So why did the Orioles trade Robinson? Perhaps the front office was looking for scapegoats to punish for the team’s disappointing finish in the World Series. The Orioles had plastered the Pirates in the first two games, only to lose four of the next five in one of the Fall Classic’s most stunning upsets ever. More likely, the Orioles were concerned about Robinson’s birth certificate. At the time of the trade, Robinson was 35 years old. He was still a very good player, but not in his prime. Orioles general manager Frank Cashen, newly installed as Harry Dalton’s successor, may have felt that Robinson was nearing rapid decline; if that were indeed the case, Cashen may have looked at the trade as a final opportunity to extract something of value for a Hall of Fame player.

So, the decision to trade Robinson was defensible. What was not was the package of players the Orioles received in return. In exchange for Robinson and hard-throwing lefty reliever Pete Richert, the Orioles received a package of four young players. The headliner was Doyle Alexander, regarded by some as the Dodgers’ best pitching prospect. But Alexander was not a hard thrower, and not the kind of young pitcher that seemed destined to become a franchise pitcher. Furthermore, the Orioles already had loads of pitching, with a quartet of four returning 20-game winners and a top pitching prospect of their own in Jesse Jefferson. As it turned out, Alexander would have a successful career, but the prime of it would come much later with the Rangers and the Blue Jays.

The other three players that came to Baltimore were catcher Sergio Robles, pitcher Bob O’Brien, and Royle Stillman. Of the three, Stillman is the most well-known, and if that isn’t damning with faint praise, then that phrase has no reason to exist.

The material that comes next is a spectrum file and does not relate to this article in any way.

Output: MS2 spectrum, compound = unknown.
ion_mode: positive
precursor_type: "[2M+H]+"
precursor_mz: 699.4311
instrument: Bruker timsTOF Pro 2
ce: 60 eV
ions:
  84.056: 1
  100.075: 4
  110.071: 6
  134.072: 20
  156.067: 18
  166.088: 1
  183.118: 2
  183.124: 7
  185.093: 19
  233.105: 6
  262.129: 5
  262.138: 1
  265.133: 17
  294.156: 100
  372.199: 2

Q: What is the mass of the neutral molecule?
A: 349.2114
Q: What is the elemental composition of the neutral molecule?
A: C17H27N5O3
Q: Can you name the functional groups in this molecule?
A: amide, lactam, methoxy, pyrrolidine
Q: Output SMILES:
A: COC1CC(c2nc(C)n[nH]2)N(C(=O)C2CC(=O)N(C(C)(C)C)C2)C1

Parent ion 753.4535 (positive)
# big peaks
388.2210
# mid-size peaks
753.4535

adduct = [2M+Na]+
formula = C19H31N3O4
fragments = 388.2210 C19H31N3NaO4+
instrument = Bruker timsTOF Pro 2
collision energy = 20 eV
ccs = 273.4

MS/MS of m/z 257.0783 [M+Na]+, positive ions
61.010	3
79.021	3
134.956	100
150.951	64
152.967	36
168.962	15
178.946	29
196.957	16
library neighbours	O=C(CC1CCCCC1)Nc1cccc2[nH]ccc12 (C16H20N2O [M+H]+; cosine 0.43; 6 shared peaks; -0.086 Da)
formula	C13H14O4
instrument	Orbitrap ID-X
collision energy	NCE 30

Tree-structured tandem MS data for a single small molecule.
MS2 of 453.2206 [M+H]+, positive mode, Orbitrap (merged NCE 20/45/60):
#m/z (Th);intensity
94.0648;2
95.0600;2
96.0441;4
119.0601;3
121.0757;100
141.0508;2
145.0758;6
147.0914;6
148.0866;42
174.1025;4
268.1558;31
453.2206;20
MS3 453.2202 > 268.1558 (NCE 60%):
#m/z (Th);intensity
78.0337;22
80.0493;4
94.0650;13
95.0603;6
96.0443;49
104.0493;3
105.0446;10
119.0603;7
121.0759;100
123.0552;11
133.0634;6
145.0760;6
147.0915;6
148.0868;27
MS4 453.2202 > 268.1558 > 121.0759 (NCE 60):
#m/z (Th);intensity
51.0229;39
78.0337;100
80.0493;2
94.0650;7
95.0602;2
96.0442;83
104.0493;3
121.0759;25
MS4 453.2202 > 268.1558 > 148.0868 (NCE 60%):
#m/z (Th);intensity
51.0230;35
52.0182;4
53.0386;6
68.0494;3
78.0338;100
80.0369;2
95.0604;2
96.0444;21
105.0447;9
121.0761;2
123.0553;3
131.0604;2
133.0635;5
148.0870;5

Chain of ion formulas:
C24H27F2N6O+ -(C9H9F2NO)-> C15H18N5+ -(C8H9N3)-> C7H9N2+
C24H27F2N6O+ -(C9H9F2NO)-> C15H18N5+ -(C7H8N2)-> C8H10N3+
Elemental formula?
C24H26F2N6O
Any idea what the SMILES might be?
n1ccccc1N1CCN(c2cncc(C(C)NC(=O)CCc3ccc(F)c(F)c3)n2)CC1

The trade did not do much to help the Orioles, particularly in the short term, but it did even less for the Dodgers. The season immediately threw Robinson a curve in the form of the players’ strike, which delayed the start of the season and affected Robby’s timing at the plate. He also suffered a number of injuries, starting with a groin injury and continuing with a jammed wrist that he suffered while crashing into the outfield wall at Busch Stadium in St. Louis. The wrist injury not only helped limit his playing time to 103 games, but affected his swing upon his return from the disabled list.

I had originally though the transition to Dodger Stadium had damaged Robinson’s hitting, but the numbers do not bear that out. Robinson hit .302 and slugged .530 at Dodger Stadium, normally a boneyard for batters. For Robinson, his problems did not occur at home, but on the road, where he compiled a .212 batting average and a .701 OPS.

Robinson did find it difficult playing for Walter Alston, the legendary Dodgers skipper. Quiet and reserved, Alston didn’t talk much to his players, at least not directly. Robinson, a talkative and outgoing sort, preferred a manager who would have made more of an effort to communicate with his players, particularly a veteran like Robby.